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Joe McPhee and Chris Corsano - Scraps and Shadows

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Artist: Joe McPhee and Chris Corsano

Album: Scraps and Shadows

Label: Roaratorio

Review date: Aug. 30, 2012

Multi-instrumentalist Joe McPhee is 72 years old, far enough along that he could be forgiven for kicking back and letting people put laurels upon his brown. But as Fred Anderson, one of the seven dedicatees on this LP of dedications, was reminded every night that he walked off the stage of his club and went right back to stocking the bar, the free-jazz receiving line is a short one.

McPhee knows this, too. Like Anderson, he’s carrying on as he always has, pushing himself to evolve and proving his mettle anew each time he plays. And he makes a special point of celebrating not just the people who’ve come before him, but the people who are making things happen now. Two of the people honored on Scraps and Shadows are no longer with us, but the other five still have earthly hands to receive the bouquets that McPhee and his much younger partner Chris Corsano have picked for them.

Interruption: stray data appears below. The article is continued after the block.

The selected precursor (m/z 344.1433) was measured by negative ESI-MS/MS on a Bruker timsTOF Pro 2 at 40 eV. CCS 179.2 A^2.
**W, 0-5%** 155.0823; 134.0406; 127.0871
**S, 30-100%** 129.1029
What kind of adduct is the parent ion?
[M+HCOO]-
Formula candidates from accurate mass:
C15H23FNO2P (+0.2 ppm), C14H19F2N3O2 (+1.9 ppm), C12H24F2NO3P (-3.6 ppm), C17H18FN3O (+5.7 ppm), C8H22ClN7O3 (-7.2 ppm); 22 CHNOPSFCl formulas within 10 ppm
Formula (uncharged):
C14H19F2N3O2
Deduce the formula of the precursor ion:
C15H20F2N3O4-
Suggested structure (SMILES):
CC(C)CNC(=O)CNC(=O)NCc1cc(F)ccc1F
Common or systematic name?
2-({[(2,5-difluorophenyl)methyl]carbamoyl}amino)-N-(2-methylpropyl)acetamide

But for these two men, paying tribute does not mean making nice; there are plenty of thorns in these bunches of flowers. Sticking mostly to tenor saxophone, McPhee pushes his horn beyond the bounds of convention; he sings through it, or along with it, obtaining otherworldly polytonal effects that’ll put the hairs right up on the back of your neck. He also plumbs his sax for vibrato-laden lines that arc out from whatever cloud the Ayler brothers smile down from these days and gnarled utterances so compacted it’ll take a dozen listens to decode them. He’s more frankly lyrical on his other instruments, using a patiently expressed pocket trumpet melody to set up a fractious tenor-drums duel on “For Paul Flaherty,” and honoring artist/musician/bartender Adrienne Pierlusi with a brief, tender clarinet air.

Corsano is scrupulously attuned to McPhee’s wavelength, using a light rain of cymbal tones to ratchet up haunted anguish of McPhee’s cries on “For Jim Pepper” and powering the saxophonist with gale-force bursts on the unfettered closer “For Han Bennink” before pulling back, way back, to erect the transparent but sturdy scaffold of stick-work for him to ascend at the tune’s end.

By Bill Meyer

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